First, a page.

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b. June 13, 1918,
d. April 8, 1996
3 Godfathers, She wore a
Yellow Ribbon, Rio Grande, The Undefeated, Chisum, The Train
His other films
MIGHTY JOY YOUNG
THE WILD BUNCH
THE SUGARLAND EXPRESS
LET'S GET HARRY
MY HEROES HAVE ALWAYS BEEN COWBOYS
His television credits include:
DREAM WEST (Mini-Series)
STRANGER ON MY LAND
Johnson, Oscar winner, dead at 77
JOHNSON, BEN (1919-1996).
Actor. Of his acting ability, Ben
Johnson, Jr., often said, "Everybody in town's a better actor than
I am, but none of them can play Ben Johnson." Rodeo cowboy,
Hollywood stunt man, actor, and rancher, Ben Johnson was born June
13, 1919, near Foraker, Oklahoma. His father, Ben Johnson, Sr.,
was a noted Osage County rancher and rodeo champion. The younger
Johnson traveled the rodeo circuit in the 1940s and 1950s and in
1953 captured the Professional Rodeo Cowboys Association Team
Roping Championship. In 1941 he married Carol E. Jones.
Ben Johnson, Jr., found work at a
Hollywood studio in 1943 as a horse wrangler and later became a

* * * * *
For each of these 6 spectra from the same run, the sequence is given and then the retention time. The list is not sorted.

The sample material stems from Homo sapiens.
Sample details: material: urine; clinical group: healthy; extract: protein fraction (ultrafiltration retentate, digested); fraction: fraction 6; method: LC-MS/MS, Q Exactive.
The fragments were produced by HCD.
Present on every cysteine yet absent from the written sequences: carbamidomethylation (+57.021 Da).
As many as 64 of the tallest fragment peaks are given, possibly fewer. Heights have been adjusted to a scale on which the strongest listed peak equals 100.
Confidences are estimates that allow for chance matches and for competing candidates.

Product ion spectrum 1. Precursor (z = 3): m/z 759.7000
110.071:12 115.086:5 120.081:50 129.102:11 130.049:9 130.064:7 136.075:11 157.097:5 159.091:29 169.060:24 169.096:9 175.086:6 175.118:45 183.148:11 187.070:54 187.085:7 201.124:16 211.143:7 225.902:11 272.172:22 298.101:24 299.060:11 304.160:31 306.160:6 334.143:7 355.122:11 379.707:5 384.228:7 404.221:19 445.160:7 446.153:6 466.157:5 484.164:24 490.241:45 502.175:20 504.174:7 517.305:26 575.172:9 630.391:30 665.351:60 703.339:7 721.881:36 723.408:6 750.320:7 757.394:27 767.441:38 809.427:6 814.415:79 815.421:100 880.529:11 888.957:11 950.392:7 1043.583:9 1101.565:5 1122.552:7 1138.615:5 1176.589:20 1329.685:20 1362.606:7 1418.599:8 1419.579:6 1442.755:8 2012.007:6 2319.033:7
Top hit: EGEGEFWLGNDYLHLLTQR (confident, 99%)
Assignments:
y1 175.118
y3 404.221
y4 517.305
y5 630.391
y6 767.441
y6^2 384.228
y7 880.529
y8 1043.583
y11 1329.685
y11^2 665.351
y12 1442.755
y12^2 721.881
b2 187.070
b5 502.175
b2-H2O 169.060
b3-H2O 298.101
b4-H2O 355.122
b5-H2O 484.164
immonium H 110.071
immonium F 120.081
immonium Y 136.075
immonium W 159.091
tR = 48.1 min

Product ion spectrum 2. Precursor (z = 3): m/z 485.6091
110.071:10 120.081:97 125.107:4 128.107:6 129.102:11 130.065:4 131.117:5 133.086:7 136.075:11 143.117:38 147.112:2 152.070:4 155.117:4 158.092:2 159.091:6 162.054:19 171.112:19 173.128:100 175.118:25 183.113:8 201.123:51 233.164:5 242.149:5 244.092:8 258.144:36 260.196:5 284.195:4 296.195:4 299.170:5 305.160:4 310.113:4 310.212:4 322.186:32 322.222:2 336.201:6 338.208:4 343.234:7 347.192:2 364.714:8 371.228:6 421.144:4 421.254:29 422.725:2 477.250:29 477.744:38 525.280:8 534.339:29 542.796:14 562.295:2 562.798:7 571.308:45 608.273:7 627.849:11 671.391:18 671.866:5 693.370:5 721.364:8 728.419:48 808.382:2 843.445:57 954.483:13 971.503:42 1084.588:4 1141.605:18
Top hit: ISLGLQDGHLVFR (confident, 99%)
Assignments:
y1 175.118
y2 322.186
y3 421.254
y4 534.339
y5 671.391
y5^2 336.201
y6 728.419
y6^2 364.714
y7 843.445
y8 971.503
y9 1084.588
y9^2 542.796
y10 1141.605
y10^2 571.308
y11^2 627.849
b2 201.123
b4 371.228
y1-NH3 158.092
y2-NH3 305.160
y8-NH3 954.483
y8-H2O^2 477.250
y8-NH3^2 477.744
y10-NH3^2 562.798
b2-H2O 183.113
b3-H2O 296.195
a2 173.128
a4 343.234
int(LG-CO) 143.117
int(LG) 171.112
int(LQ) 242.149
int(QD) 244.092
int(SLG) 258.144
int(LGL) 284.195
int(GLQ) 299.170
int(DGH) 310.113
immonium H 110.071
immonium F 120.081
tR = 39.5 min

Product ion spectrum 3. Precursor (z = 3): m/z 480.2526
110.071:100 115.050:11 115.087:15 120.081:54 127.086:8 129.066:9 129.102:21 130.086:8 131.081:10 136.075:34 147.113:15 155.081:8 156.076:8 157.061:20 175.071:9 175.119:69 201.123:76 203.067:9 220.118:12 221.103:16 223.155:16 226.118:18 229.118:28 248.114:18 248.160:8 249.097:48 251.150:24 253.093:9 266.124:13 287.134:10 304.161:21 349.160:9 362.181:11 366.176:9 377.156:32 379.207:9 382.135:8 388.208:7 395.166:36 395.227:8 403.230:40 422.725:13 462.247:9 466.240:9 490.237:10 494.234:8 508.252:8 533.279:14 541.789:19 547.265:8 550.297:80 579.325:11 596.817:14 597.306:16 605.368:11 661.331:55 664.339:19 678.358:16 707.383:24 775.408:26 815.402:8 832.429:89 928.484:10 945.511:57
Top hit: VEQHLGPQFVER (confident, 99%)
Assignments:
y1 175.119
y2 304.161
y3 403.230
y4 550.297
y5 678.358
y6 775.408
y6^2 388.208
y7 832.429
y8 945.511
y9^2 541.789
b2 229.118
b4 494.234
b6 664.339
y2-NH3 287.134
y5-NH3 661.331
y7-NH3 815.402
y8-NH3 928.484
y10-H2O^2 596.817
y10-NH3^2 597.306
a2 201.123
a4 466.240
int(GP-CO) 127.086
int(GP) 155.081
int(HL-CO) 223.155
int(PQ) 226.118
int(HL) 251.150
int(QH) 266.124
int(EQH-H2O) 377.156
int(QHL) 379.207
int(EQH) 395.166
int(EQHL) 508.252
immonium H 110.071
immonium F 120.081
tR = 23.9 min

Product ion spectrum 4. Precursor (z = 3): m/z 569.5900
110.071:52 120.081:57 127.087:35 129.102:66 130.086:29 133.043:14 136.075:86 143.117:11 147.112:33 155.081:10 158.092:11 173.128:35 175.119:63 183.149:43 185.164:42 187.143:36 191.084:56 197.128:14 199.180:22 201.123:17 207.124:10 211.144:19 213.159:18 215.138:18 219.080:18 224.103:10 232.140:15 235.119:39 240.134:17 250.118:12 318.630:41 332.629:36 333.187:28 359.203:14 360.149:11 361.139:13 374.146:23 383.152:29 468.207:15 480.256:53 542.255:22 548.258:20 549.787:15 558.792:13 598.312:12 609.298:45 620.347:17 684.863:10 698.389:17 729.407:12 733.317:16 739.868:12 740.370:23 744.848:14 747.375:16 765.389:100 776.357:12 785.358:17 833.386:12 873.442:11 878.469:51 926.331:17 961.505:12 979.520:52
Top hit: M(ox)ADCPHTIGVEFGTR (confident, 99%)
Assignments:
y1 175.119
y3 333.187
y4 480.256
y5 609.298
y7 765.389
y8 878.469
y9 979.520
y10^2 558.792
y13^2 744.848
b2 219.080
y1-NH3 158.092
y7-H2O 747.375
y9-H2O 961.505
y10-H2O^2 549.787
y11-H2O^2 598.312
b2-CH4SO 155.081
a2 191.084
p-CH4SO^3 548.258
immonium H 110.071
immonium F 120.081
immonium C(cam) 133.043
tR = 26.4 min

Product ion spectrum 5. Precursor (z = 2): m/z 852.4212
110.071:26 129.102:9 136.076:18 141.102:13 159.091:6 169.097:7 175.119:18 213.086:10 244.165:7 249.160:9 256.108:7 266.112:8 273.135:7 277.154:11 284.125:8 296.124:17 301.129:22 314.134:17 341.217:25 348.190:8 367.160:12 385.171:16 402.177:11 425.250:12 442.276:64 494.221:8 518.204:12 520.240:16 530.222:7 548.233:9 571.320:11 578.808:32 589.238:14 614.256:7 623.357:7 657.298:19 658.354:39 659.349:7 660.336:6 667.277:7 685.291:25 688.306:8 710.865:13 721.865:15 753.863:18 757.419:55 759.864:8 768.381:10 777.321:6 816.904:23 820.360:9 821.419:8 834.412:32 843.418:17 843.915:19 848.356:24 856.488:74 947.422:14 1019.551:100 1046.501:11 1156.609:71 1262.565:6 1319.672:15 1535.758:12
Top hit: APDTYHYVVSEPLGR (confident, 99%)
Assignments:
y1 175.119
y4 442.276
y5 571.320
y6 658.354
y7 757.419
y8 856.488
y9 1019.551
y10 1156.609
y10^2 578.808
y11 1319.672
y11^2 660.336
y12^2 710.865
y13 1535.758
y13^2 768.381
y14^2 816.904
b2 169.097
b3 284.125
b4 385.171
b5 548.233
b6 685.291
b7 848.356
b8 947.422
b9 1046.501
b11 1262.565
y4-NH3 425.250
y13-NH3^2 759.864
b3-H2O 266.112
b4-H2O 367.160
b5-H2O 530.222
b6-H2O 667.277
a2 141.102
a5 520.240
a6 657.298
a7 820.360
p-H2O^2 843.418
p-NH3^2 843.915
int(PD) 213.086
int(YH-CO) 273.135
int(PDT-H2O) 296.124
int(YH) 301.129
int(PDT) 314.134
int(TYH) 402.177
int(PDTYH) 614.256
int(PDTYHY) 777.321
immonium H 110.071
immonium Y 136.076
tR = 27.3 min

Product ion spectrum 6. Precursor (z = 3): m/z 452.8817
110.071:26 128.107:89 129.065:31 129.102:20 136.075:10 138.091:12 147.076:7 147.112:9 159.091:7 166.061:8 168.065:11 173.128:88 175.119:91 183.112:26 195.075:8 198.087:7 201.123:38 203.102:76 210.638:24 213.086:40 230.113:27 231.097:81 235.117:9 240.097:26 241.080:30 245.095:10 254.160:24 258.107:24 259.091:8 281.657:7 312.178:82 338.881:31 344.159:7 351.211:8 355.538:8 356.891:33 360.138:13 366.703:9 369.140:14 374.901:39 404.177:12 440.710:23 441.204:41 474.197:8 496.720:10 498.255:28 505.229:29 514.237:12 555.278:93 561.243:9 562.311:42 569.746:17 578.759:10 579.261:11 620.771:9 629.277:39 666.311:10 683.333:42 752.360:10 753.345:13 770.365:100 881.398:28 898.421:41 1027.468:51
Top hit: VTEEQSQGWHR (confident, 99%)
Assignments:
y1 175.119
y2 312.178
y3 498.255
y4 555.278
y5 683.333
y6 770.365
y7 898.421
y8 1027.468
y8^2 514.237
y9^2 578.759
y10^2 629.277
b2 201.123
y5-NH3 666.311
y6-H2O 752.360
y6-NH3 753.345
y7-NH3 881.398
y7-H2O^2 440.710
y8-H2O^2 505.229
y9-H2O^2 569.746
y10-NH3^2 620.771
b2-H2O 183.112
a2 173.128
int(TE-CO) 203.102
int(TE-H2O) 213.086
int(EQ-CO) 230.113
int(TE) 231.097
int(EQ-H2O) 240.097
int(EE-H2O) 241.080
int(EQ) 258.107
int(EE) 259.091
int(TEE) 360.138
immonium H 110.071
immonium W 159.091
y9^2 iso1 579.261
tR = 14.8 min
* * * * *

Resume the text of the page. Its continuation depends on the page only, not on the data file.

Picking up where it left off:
stunt man. He acted in front of the camera for the first time (uncredited)
in 1945 in Abbott and Costello's Naughty Nineties.
Mighty Joe Young, a 1949 special effects film in which he
appeared, still remains popular.
Better roles followed, many in
John Ford-directed films starring John Wayne. Among the more notable
were Three Godfathers (1949), She Wore a Yellow Ribbon
(1949), and Wagonmaster (1950). Johnson also appeared
briefly (uncredited) in the movie version of Rodgers and
Hammerstein's Oklahoma! (1955) and later in One-Eyed
Jacks (1961) and The Wild Bunch (1969). Johnson's 1971
portrayal of Sam the Lion in The Last Picture Show brought
him an Academy Award for Best Supporting Actor. In 1972 he appeared
briefly in The Getaway (with Steve McQueen), written by
fellow Oklahoman Jim Thompson. In the 1980s and 1990s Johnson acted
in television and films intermittently, his performances including a
role in My Heroes Have Always Been Cowboys (1991), filmed
in Guthrie. His final screen appearance came in 1994.
While ranching in California and
Arizona, he played a major role in raising money for Children's
Hospital of Oklahoma and Children's Medical Research, Inc., through
his sponsorship the Ben Johnson Pro Celebrity Team Roping and
Penning, held every year since 1985 at the Lazy E Arena in Oklahoma
City. Ben Johnson, Jr., died April 8, 1996, in Mesa, Arizona.
Oklahoman, 9 April 1996. Ben Johnson, Jr., Vertical File, Rodeo
Hall of Fame, National Cowboy and Western Heritage Museum, Oklahoma
City. David Thomson, A Biographical Directory of Film (New
York: Alfred A. Knopf., 1995). James Vinson, ed., International
Dictionary of Films and Filmmakers, 4 Vols. (Chicago: St. James
- Dianna Everett,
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